Although a week may be a long time in politics, it can also be a long time in the natural world. This is most apparent in spring or autumn, when seasonal changes can happen very rapidly.
Just a week ago the sun was shining and there were lots of leaves on the trees. Today it is raining (although still very warm for November) and many leaves have fallen from the trees in my part of the world.
Fungi are classified by the way their spores are dispersed. In the “higher fungi” (sub-kingdom Dikarya), the Basidiomycota (basidiomycetes) have spores perched on top of an inflated, balloon-like structure called a basidium, while the Ascomycota (ascomycetes) squirt their spores out of little pockets known as asci.
Jelly Babies are a type of ascomycete fungi. The fruit bodies of Leotia lubrica grow up to six centimetres (2.4 inches) tall, with a cap up to 1.2 centimetres (half an inch) across. They often grow in groups. The caps are slimy and furrowed or twisted and ours were an olive-green colour, although they can be golden yellow or even orange as well. The stalk is usually mostly hollow, though it can be filled with gel. The English name comes from an obvious resemblance to jelly baby sweets (as James Emerson demonstrates in his blog). Other names include lizard tuft, the ochre jelly club, the slippery cap, the green slime fungus and the gumdrop fungus. The specific name lubrica means slimy.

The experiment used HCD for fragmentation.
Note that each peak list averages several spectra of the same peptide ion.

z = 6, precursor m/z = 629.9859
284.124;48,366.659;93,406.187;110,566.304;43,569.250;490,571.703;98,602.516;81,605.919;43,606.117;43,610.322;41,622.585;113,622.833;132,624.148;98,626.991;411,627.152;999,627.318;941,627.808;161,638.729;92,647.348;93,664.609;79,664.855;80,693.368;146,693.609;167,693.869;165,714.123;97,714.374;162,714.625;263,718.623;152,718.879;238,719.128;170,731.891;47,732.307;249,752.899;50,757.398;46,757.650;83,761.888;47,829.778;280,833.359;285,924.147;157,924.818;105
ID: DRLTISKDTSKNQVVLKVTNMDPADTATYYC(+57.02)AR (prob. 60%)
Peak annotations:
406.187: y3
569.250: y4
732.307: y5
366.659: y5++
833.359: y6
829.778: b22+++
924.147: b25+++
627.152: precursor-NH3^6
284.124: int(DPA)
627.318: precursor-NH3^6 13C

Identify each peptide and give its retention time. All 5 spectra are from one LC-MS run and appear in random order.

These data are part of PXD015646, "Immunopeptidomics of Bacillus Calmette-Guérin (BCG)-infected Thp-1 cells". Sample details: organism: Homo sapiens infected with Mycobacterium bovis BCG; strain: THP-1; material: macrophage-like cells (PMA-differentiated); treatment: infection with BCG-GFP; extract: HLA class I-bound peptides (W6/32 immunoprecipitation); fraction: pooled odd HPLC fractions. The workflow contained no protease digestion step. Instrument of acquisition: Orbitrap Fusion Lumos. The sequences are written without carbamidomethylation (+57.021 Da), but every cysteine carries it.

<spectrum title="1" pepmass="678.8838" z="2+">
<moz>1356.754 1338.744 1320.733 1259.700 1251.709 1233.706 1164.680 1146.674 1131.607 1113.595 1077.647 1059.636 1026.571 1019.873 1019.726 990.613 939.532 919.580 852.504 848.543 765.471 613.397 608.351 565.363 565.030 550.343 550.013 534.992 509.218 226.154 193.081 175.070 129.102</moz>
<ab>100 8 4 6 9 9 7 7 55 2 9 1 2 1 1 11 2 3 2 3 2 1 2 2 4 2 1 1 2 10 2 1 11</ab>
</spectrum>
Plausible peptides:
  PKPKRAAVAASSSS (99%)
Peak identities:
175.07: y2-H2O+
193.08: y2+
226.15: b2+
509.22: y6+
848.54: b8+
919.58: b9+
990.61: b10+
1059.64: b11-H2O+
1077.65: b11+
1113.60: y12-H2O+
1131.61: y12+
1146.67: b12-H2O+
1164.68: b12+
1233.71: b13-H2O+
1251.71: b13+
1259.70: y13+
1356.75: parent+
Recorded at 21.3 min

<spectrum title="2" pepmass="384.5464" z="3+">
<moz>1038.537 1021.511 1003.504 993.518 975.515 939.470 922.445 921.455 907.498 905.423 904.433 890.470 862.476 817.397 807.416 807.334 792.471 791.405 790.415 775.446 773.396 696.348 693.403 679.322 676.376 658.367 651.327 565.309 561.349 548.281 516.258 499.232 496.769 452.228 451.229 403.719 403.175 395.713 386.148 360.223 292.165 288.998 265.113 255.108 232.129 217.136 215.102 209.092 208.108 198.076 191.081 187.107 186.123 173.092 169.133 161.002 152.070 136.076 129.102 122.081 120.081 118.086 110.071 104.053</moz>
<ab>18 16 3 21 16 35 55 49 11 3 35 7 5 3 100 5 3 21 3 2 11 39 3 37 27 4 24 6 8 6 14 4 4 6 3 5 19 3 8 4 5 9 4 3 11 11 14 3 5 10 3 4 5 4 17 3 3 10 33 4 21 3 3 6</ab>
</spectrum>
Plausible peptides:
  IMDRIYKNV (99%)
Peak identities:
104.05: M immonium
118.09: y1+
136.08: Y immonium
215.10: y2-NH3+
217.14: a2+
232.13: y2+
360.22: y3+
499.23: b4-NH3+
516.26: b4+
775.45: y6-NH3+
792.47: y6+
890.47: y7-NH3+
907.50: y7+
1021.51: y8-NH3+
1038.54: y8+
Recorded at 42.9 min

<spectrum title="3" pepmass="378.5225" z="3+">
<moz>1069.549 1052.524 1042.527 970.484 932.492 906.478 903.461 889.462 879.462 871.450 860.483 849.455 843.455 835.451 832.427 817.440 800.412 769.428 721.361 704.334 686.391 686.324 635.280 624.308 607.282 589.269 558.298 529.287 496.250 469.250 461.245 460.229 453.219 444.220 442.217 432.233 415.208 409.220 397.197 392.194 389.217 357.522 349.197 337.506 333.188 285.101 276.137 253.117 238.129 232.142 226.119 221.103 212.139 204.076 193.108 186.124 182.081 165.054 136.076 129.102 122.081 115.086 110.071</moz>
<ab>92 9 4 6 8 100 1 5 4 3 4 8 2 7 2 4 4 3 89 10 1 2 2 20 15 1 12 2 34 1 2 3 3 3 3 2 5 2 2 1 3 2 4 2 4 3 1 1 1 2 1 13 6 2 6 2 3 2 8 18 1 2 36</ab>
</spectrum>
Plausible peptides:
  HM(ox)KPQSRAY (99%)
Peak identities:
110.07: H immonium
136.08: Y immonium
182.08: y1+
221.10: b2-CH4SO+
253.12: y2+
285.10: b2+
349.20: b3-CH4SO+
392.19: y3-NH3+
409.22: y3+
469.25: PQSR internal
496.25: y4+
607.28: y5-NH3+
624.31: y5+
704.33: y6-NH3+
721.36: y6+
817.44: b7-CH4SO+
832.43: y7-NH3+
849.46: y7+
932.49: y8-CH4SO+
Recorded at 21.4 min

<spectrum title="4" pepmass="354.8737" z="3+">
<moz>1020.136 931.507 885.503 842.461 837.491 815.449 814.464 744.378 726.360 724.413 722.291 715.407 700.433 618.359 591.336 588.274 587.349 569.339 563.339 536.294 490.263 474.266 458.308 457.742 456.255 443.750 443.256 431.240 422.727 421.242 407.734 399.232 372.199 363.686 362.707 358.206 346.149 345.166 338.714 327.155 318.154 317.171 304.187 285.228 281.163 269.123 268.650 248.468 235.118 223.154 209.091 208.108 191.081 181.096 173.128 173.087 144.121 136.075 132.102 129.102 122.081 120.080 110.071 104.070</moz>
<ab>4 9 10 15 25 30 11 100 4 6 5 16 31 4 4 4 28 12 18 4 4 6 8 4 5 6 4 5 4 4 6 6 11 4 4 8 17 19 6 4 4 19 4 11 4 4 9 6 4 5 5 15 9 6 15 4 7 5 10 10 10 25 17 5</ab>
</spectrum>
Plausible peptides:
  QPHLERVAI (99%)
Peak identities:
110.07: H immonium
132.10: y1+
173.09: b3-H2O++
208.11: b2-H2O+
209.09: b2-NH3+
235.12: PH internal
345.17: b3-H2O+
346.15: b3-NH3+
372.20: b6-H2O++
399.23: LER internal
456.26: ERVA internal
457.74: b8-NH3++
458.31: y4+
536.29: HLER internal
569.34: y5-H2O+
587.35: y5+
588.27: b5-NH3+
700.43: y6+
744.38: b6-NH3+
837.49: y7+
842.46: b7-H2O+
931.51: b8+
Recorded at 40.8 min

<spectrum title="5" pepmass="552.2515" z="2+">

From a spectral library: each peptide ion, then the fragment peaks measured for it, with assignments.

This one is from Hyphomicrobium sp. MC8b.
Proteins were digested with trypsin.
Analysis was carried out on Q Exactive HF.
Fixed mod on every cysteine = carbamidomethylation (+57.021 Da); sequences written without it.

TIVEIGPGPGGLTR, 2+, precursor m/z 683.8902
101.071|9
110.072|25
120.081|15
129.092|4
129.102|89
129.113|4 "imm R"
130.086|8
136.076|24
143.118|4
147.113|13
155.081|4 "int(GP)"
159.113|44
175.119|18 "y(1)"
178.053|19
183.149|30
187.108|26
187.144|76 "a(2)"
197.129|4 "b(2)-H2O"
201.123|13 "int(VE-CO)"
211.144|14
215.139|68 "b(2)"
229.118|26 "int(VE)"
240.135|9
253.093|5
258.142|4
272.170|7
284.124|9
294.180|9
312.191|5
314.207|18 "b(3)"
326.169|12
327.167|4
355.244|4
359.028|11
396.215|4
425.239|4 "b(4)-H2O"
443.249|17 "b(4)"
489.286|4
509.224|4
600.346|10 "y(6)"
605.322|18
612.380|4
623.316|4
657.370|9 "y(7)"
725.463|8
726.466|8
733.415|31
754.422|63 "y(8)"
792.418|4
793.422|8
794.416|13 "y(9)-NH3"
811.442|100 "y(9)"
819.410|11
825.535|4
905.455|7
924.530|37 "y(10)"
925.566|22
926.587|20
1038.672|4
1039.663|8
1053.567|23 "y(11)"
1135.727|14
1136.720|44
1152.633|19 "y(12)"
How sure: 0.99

The species is described as “common but localised” in Britain and Ireland and is also found throughout much of mainland Europe and in North America, as well as in eastern Asia, China, Tibet, New Zealand and Australia. The fungus is usually found in woodland among moss or plant debris, feeding on decaying plant material. Ours were in grass, near a large beech tree but not directly beneath its canopy.
Opinions vary as to whether Jelly Baby fungi are edible. The consensus seems to be that they are bland and uninteresting, although the American mycologist Charles McIlvaine (1840–1909) thought they were good to eat. This is not necessarily a recommendation – he also ate many other species that are considered to be inedible or poisonous, such as The Sickener, Russula emetica. This earned him the nickname of “Ole Ironguts”.
Autumn’s steady march has mostly covered the Earlham Cemetery Jelly Babies in beech leaves and their caps and stalks are rapidly returning to the earth from which they came, spores dispersed, job done. The bulk of Leotia lubrica remains beneath the ground as a mycelium, ready to produce its weird and wonderful fruit bodies in future years.
Thanks to Ian Senior for finding these fungi in the first place and to James Emerson for passing on directions on how to find them.